|Christmas is often considered a time of year to reflect on all the hard work completed throughout the year, celebrate it and reward staff with bonuses or lavish Christmas parties. There are no limits to how far companies will go to reward their employees, and for those working in industries such as finance, tech or executive search in London, the bonuses are often very generous. |
Sometimes the Christmas bonuses might not meet the team’s expectations, especially if they have been high value in the past. There are some ways to manage the expectations of employees, which are all highlighted below.
What are Christmas Bonuses for?
An end-of-year bonus is often granted to the employees of the business as a token of recognition for all the hard work that has been done throughout the year, and in some companies is even expected as part of the benefits package offered upon hiring.
They are a great way of keeping morale high, especially towards the end of the year when the winter sets in, and can help alleviate some financial stresses around Christmas time.
Each business may have a different way of rewarding their employees during the Christmas period, whether it be a cash bonus, annual trip or additional leave, but either way, it is a time for employers to give back to their staff and enter the new year with a happy and refreshed workforce.
However, as financial pressure builds during difficult economic times, Christmas bonuses are often one of the first things to be cut, which can negatively impact morale.
How much is the average Christmas Bonus?
Each business will have a different scheme for their Christmas bonuses, and these will vary depending on the industry. More often than not, the Christmas bonus will be worth a percentage of the staff member’s salary, otherwise, it might be a fixed rate, such as a £200 cash bonus, added to the December pay cheque.
The total sum will depend on the industry, for example, those working in finance could expect to receive a larger bonus than those in teaching.
Those working in up and coming industries such as AI, fintech or executive search in London could also expect to receive higher bonuses as these industries often receive a lot of funding and have a large cash flow available.
Those working in sales or recruitment can also expect to receive larger bonuses, and often these bonuses are part of the companies offering to its applicants in the hiring process.
To manage the expectations of your employees around Christmas time, it’s important to communicate clearly with all staff so that if there are any changes to the bonus amount, it does not come as a surprise.
Dealing with expectations
If the Christmas bonus is changing, it’s important that employees have some idea of what to expect before they receive it.
If the bonuses are usually quite generous and are going to be less so this year, you must let them know. There may be some staff that rely on this bonus if they are used to regularly receiving it, and receiving less than usual could give the opposite of the desired effect, and cause a lack of motivation going into the new year.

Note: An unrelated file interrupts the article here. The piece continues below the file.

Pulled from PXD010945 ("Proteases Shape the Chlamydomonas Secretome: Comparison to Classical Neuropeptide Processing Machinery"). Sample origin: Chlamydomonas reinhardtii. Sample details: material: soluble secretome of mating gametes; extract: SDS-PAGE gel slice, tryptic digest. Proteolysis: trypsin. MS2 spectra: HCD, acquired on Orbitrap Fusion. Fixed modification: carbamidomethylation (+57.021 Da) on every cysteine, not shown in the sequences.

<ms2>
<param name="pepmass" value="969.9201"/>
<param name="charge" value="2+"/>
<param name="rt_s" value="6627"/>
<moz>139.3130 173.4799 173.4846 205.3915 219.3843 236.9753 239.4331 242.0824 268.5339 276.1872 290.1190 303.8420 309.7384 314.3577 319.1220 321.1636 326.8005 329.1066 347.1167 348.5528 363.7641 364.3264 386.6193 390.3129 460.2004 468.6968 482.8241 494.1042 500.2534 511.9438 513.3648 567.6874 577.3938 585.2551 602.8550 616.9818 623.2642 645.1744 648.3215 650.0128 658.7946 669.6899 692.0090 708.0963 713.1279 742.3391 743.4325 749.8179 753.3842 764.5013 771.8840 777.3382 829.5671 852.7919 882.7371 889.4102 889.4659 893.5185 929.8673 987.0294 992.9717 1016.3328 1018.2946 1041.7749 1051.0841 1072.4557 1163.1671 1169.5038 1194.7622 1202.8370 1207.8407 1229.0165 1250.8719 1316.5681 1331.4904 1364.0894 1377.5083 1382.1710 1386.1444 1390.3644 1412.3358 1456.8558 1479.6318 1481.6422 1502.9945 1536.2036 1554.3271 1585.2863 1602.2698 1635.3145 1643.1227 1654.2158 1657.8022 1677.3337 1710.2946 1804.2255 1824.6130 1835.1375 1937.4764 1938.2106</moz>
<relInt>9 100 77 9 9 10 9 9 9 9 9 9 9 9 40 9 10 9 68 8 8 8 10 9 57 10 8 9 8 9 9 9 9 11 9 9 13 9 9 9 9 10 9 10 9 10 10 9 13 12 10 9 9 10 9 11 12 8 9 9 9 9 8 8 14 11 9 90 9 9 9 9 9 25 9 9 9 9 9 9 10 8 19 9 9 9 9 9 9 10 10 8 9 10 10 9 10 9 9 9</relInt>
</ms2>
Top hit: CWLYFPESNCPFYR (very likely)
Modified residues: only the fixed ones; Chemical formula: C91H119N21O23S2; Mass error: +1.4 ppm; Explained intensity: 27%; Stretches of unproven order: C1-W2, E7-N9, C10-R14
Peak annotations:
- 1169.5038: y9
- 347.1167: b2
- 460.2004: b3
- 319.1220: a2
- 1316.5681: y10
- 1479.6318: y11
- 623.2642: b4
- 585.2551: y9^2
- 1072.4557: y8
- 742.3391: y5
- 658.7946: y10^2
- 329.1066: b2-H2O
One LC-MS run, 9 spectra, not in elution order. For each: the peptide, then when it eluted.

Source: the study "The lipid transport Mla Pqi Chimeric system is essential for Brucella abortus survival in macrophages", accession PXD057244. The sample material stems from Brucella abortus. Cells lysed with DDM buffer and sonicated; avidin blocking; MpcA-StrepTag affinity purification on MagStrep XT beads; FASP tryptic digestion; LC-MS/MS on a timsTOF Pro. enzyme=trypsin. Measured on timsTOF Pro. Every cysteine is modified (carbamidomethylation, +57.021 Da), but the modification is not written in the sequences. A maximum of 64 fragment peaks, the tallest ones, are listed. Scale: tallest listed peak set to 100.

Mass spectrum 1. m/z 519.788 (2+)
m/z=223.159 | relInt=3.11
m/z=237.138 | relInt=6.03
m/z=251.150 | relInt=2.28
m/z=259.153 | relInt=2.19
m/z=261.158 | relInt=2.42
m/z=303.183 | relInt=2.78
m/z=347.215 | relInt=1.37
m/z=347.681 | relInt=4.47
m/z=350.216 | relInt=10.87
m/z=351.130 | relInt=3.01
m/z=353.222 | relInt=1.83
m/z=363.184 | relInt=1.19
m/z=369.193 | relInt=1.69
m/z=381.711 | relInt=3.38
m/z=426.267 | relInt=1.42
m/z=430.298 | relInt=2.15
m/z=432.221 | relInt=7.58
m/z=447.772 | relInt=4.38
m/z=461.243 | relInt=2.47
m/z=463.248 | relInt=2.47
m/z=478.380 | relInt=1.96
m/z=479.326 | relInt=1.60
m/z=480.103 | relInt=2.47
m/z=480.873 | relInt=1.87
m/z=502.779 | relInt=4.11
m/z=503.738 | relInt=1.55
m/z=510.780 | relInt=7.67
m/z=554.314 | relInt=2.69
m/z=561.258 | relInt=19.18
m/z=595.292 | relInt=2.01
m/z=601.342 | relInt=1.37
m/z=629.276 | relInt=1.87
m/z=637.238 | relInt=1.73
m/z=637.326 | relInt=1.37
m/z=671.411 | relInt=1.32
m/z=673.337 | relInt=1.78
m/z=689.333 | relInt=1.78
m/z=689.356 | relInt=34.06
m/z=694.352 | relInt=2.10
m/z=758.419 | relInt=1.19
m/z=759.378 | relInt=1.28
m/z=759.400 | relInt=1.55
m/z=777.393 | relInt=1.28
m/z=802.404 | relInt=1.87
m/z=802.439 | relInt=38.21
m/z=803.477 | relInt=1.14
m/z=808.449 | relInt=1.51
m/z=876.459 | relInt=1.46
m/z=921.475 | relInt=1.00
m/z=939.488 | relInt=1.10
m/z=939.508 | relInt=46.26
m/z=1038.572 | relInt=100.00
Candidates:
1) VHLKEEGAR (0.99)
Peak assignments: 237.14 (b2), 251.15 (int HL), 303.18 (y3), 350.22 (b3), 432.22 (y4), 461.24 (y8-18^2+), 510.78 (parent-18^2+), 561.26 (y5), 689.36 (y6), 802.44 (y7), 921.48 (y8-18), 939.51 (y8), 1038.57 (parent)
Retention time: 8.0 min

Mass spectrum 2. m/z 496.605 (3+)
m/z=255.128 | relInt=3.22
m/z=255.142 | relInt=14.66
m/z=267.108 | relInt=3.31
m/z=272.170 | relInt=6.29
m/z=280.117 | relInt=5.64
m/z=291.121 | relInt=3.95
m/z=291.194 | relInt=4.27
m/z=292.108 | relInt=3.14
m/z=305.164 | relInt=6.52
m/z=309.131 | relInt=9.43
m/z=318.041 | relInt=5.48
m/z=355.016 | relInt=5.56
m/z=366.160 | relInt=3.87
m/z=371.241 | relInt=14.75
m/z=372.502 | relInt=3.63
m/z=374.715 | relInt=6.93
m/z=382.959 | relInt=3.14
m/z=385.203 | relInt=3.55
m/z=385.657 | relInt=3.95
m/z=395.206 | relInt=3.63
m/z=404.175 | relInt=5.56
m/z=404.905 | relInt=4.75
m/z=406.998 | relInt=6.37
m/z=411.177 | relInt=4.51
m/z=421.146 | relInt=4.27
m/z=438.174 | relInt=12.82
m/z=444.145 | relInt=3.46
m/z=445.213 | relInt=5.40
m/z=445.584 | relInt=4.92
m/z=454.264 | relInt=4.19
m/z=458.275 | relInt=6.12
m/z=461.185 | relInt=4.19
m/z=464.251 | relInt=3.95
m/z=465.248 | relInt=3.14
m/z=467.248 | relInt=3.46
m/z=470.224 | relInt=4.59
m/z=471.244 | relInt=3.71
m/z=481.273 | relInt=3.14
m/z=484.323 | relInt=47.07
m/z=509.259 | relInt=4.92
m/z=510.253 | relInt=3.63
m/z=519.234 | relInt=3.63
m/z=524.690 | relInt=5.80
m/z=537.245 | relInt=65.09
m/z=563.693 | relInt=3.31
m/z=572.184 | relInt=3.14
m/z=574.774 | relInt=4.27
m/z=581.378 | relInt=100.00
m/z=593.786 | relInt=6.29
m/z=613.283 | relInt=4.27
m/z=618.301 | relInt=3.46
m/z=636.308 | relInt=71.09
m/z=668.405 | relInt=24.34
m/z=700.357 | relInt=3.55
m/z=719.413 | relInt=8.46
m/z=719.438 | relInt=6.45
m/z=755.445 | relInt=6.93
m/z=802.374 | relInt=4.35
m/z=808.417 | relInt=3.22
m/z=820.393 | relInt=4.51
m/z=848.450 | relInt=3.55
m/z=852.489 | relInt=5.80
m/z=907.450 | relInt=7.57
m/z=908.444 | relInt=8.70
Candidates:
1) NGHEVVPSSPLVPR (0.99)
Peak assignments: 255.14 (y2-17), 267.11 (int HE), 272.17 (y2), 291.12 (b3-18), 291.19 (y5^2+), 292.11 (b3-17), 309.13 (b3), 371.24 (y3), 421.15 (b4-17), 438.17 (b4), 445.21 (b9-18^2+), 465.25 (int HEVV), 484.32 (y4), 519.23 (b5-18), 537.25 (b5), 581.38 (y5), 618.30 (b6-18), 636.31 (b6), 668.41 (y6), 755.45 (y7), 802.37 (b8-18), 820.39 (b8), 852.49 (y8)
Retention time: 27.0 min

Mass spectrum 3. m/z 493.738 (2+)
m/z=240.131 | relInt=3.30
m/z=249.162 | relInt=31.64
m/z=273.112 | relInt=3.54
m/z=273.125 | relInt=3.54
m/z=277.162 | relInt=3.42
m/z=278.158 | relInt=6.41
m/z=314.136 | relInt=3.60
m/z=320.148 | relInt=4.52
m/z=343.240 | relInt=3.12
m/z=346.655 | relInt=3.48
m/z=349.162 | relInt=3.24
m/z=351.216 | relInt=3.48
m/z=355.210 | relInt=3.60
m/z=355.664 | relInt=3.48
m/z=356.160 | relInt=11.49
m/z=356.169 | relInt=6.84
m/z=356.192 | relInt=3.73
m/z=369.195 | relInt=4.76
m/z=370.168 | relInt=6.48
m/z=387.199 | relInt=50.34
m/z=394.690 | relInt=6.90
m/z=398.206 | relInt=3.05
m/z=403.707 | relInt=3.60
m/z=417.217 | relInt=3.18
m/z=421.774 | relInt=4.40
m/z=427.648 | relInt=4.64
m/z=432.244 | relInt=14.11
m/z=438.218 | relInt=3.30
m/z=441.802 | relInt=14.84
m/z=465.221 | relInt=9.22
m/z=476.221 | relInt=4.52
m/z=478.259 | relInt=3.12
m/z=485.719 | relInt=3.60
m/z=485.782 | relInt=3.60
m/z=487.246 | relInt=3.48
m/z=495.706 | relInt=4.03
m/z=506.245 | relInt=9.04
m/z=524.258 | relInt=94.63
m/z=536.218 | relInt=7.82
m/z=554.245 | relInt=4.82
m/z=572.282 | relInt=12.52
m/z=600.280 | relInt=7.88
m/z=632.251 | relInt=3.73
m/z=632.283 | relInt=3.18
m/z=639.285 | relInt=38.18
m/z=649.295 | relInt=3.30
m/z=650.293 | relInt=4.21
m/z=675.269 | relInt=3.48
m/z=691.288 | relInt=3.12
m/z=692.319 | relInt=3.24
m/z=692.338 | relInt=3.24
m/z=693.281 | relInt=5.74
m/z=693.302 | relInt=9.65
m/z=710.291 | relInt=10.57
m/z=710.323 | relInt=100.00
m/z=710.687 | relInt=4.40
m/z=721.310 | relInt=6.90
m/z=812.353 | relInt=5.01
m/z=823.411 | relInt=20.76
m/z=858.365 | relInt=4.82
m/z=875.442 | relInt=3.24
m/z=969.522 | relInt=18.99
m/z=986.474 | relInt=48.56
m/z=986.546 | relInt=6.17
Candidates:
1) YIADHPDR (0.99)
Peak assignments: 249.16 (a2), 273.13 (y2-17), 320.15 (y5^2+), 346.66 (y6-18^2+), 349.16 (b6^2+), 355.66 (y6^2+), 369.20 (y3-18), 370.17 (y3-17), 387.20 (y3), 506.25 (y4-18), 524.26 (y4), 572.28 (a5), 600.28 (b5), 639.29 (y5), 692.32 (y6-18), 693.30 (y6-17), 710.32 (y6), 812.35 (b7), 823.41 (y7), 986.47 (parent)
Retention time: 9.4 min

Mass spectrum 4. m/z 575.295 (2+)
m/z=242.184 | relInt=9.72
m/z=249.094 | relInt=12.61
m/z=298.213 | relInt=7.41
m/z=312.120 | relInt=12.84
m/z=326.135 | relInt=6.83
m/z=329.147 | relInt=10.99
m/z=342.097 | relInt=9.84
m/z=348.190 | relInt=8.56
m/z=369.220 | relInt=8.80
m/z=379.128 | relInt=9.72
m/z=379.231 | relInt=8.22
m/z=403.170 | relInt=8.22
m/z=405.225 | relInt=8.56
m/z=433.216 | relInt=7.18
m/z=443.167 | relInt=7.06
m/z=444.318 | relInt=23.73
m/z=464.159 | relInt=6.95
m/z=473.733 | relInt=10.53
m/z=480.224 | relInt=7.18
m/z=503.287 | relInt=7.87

Of course, the most important message is one of recognition and positivity, but it must be delivered in the appropriate way.
Rather than sending an email, inform the managers of the bonus scheme and give them time to feed this back to their team in the right way. This would be a more appropriate way of delivery, as each team will react in a different way and might have some questions that their manager would be able to answer immediately and discreetly.
What are the alternatives to a Christmas Bonus?
While many businesses cannot afford to offer employees large bonuses at the end of the year, cash bonuses are not the only way to reward your workforce.
If you are one of the companies that need to manage the expectations of your staff, don’t worry, there are some great alternatives that will show your staff that they are appreciated just as much as a cash bonus. These could include:
An exciting Christmas partyChristmas hampers Additional annual leaveA trip away
If one of the above options is preferable, this should be communicated to all staff in the lead up to Christmas and presented as the reward, so that employees are not expecting a bonus.
There’s nothing wrong with changing your Christmas bonus offering. Even prestigious firms such as banks, recruitment and executive search in London have opted for alternative rewards in recent years while budgets have been tighter.
If you are unsure whether your employees would prefer a cash bonus or a lavish party, why not ask them? Don’t be afraid to ask the team what they would like to do – this could even boost morale as their opinion is accounted for as part of the decision-making process.
As Christmas draws closer, there is never a better time to start telling your staff members about what they can expect over the festive period. Whether it’s an exciting Christmas party, giving back to charity or the usual Christmas bonus, as long as your team knows what to expect, you can consider their expectations managed.